- Published on Wednesday, 06 June 2012 06:42
- Category: Letters From Tunisia
A year and a half into the "new" Tunisia, a team of entrepreneurial engineers may revolutionize renewable energy. Hassine Labaied and Anis Aouini of Saphon Energy have introduced a new technology aimed at harnessing and storing wind power. According to its designers, the "Saphonian" captures and stores wind energy more efficiently, cheaply and safely than windmill technology. In the spirit of the Jasmine Revolution: out with the old, in with the new.
The Tunisian start-up hopes investors and other partners agree. But, like political change, how will new technology and business models survive and thrive beyond the enthusiasm of the “beta” phase? What will words like revolution, innovation, entrepreneurship and partnership mean over time?
In an uprising sparked by a small businessman’s desperation, the public and private sector naturally seek ways to foster entrepreneurs. From fruit vendors to clean-tech inventors, small businesses will more likely flourish in a well-regulated market, one that protects producers and consumers, alike.
For the moment, Saphon Energy is attracting fans and hopes to raise its visibility. Following a successful presentation at the talent-recruiting TED@Tunis event, Labaied is slated to speak at TEDGlobal at this summer's Edinburgh gathering. In addition to an angel investor, the team received a boost from another significant partner. On May 29th, accounting firm KPMG honored Saphon with its "Innovation Award."
At the trophy ceremony in the tony Golden Tulip Hotel, Labaied detailed the path and challenges in launching the venture. From the agony of waiting 18 months for patent approval to learning how to fundraise and build a team, he underscored how a “start-up” doesn’t bloom overnight.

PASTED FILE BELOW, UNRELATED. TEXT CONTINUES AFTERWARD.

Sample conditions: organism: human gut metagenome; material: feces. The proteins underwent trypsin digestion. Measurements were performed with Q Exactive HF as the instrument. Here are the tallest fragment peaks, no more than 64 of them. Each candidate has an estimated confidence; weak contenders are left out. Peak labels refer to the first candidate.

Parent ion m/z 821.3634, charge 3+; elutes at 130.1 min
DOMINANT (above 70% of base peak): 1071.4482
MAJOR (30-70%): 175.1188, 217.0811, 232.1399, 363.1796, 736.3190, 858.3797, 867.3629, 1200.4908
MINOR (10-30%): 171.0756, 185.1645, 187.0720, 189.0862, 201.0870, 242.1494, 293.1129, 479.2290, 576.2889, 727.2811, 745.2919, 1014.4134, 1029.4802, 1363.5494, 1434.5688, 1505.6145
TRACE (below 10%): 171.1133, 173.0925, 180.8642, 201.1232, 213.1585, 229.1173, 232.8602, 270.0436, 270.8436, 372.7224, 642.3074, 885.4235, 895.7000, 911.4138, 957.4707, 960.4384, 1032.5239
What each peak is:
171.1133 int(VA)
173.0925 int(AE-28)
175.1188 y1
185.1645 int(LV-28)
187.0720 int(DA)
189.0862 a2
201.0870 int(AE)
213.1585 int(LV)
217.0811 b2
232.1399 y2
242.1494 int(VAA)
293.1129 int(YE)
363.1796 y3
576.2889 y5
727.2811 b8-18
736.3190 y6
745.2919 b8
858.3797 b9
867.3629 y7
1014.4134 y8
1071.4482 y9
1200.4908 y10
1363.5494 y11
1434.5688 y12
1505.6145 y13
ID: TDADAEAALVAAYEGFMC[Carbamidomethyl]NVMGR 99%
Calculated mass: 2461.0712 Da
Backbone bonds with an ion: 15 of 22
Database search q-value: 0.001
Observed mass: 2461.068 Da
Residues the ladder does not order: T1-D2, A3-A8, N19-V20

Inventor Aouini ran through the technical pitch. The Saphonian, he explained, overcomes multiple obstacles of traditional windmill designs to maximize wind energy. Among the advantages of its “zero blade” technology, he cited low manufacturing costs and significant efficiencies in wind capture and power storage. The movement of wind in a sail inspired the design. Similar in shape to a television satellite disk, or gramophone horn, the Saphonian works on the wind’s drag force to generate energy.
Wind power, harnessed by sails, is Tunisia's inheritance, said Labaied. Renowned for it navy and sail design, ancient Carthage drew power from wind. The Saphonian is “an homage to a civilization.”
Whether the team has accurately described zero-blade’s advantages and the shortcomings of technology it seeks to replace may not be relevant. Investors and the business environment will ultimately decide whether the design delivers on its claims.
Vice President of KPMG for Europe, the Middle East and Africa Jean-Luc Decornoy praised the team’s persistence. "I have no doubt they will succeed,” he said. Perhaps this type of confidence (and marketing) will draw additional interest and investment in the idea, transforming a promising prototype into a truly "disruptive" technology. Hassine and Aouni have so far succeeded against the odds, in an environment currently lacking the infrastructure to support start-ups and innovation. As with political change in Tunisia, much depends on securing gains.
Additional: On YouTube, Film – Saphon Energy Story
Also: The Arab Spring and Its Lessons for Democracy and Development (by Cameron Khosrowshahi of USAID. A focus on fostering start-ups) “It has been shown, time and again, that countries that nurture their entrepreneurs and provide the healthiest enabling environment for business creation experience the fastest job growth. The best policies have always been a mixture of reduced regulation and red tape, coupled with active support, such as tax incentives for early-stage investment and public funding for incubation.”
Cameron Khosrowshahi is a Business Specialist with USAID’s Office of Civilian Response and an Advisor to the joint USAID-Department of State partnership to foster entrepreneurship in the MENA region.By Haleh Hatami, Aslan Media Contributor